One recent example of a tax avoidance structure that the international community has condemned as immoral is known as the 'double Irish Dutch sandwich' technique – a structure used by many large multinational corporations, including Google and Apple. The transaction involves funnelling profits through an Irish company, then to a Dutch company and finally to a second Irish company that is headquartered in a low-tax jurisdiction.

By in effect arbitraging the differing tax residency rules under Irish and Dutch domestic law, the EU free trade regime forbidding withholding tax on inter-EU transactions, and the income tax treaty between Ireland and the Netherlands allowing taxation of royalties only in the country of residence, a corporation can ultimately achieve a dramatic reduction in its tax liabilities. This complex structure can be meticulously planned so that it violates none of the numerous anti-abuse doctrines and is thus legal.

But enter the concept of morality. Critics argue that companies embarking on this approach are exploiting unintended gaps in the criss-crossing web of different laws and reducing their effective global tax rates to single-digit figures, despite the fact that they generate billions of profits around the world. This is viewed as unfair in that the corporate taxpayers are shirking their social responsibility to contribute to society in the form of tax dollars in exchange for their shareholders profiting from the social infrastructure, markets and economic activities in various jurisdictions. From a political perspective, this argument resonates strongly not just in the media, but with many ordinary businesses and taxpayers which do not have the means to engage in such complex global tax structuring and must pay a substantially higher rate of tax.

The launch of the recent Organisation for Economic Cooperation and Development base erosion and profit shifting (BEPS) project, which aims to curb tax practices that result in base erosion and profit shifting, could be seen as an attempt to construct a relatively unified legal front against such aggressive tax avoidance structures and certain illegitimate tax avoidance behaviours to prevent corporate profits from escaping tax. BEPS has gained momentum, in part because of a great increase in public awareness and scrutiny of tax avoidance transactions (eg, the protests against and boycotting of Starbucks by the UK public and the controversy resulting from leaked documents out of Luxembourg). Recently, the European Union announced that it may expand its push towards making tax rulings transparent among member governments on a quarterly basis to include disclosure of such developments retroactive for the past 10 years. Corporations must now worry about brands becoming tainted as immoral and unethical because of an attempted tax strategy even a decade ago.

Next steps

Taxpayers and their advisers who must navigate the murky international waters between tax avoidance and tax evasion are well advised to ensure, at a minimum, that the tax-planning process is procedurally and ethically sound by:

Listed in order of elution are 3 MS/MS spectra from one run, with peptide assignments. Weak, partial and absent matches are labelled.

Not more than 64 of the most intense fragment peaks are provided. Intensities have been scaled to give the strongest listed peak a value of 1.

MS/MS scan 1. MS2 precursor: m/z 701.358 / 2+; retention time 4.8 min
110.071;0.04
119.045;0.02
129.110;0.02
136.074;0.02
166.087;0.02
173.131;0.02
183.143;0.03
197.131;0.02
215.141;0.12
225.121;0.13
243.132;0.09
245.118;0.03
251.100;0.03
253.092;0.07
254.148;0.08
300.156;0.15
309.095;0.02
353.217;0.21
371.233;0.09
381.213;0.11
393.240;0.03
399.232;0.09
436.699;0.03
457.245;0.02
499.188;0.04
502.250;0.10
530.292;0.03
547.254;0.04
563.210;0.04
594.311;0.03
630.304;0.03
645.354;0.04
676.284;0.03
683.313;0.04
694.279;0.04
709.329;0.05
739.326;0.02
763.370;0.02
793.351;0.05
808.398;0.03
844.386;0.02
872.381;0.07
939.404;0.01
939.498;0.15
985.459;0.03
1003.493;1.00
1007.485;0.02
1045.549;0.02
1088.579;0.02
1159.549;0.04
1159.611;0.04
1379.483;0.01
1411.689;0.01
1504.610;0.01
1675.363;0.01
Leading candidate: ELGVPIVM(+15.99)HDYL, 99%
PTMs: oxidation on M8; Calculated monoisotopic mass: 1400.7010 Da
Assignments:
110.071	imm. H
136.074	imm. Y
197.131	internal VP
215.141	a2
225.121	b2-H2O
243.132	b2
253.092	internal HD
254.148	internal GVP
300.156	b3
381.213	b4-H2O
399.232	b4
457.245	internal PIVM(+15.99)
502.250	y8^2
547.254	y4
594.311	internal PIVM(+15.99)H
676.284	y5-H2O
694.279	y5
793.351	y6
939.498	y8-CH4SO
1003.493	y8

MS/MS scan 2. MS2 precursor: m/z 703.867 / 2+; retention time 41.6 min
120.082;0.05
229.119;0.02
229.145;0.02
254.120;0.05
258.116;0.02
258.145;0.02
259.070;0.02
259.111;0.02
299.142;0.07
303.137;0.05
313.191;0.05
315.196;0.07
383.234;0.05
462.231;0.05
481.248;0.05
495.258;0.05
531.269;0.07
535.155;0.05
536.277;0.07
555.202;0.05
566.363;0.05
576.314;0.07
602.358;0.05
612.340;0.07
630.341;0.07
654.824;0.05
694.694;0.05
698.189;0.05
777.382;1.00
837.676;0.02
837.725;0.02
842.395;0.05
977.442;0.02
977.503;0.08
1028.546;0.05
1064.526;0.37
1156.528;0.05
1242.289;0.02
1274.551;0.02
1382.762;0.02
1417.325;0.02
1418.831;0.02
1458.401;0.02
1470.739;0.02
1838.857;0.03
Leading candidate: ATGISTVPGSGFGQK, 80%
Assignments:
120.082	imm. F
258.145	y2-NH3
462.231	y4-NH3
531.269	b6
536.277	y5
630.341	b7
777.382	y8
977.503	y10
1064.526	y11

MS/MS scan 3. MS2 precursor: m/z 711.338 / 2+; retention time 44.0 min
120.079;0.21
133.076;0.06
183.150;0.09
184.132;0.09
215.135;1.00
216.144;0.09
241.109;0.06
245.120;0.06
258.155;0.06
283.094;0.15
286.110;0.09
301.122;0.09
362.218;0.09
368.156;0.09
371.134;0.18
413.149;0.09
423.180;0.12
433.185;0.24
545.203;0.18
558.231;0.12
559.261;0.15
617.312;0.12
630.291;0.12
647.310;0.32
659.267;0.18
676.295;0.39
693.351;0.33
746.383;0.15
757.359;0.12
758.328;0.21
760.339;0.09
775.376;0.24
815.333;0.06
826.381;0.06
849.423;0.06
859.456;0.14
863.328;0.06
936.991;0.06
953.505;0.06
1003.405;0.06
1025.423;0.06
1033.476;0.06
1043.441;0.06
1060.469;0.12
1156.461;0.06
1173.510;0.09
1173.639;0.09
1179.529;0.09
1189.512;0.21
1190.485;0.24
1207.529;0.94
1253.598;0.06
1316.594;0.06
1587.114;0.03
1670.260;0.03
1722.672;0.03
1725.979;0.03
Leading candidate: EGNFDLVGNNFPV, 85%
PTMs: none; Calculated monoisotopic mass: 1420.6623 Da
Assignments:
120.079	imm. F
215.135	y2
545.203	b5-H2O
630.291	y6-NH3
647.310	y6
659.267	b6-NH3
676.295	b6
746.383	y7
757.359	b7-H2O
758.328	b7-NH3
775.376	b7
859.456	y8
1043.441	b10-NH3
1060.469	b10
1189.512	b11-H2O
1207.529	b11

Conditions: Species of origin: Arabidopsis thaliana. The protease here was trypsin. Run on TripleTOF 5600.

• seeking the professional advice of tax experts;
  • making full disclosure of all pertinent facts relevant to the tax plan; and
  • ensuring that the actual tax avoidance transaction as carried out conforms to the transaction as planned and documented.

But planners must now develop methods to buffer allegations of immorality or a lack of patriotism, perhaps by:

  • engaging with tax authorities in advance;
  • developing messaging strategies to defend the increase in shareholder value; and
  • preparing for what appears to be an eventual push towards greater transparency, even to the public, of tax rulings and determinations.

For instance, it may become routine practice for tax planners to engage strategic public relations or political consultants to gauge and evaluate the non-legal (ie, reputational) repercussions that a seemingly aggressive tax avoidance structure may bring about, such as a drop in company share value, short-term and long-term loss of revenue and negative impact on the corporate brand. Lobbyists might be engaged to interface with politicians; media talking points may be required.

Indeed, for years advertisers and litigators have made presentations before mock sample audiences under confidentiality arrangements to gauge possible reactions. It is not too farfetched to imagine this practice coming to the tax-planning world soon.

The practice of tax has always been intellectually challenging and lawfully reducing one's tax liability as much as possible was, consistent with Hand's view, what many tax practitioners signed up to do for their clients and employers. However, the world has changed and planners must take note that there are larger, global and more serious undercurrents having little to do with the merits of a tax issue to challenge this long-held view.

For further information on this topic please contact Scott Michel or Sae Jin Yoon at Caplin & Drysdale by telephone (+1 202 862 5000) or email (smichel@capdale.com or sjyoon@capdale.com).

An earlier version of this update appeared in IFC Economic Report, Spring 2015.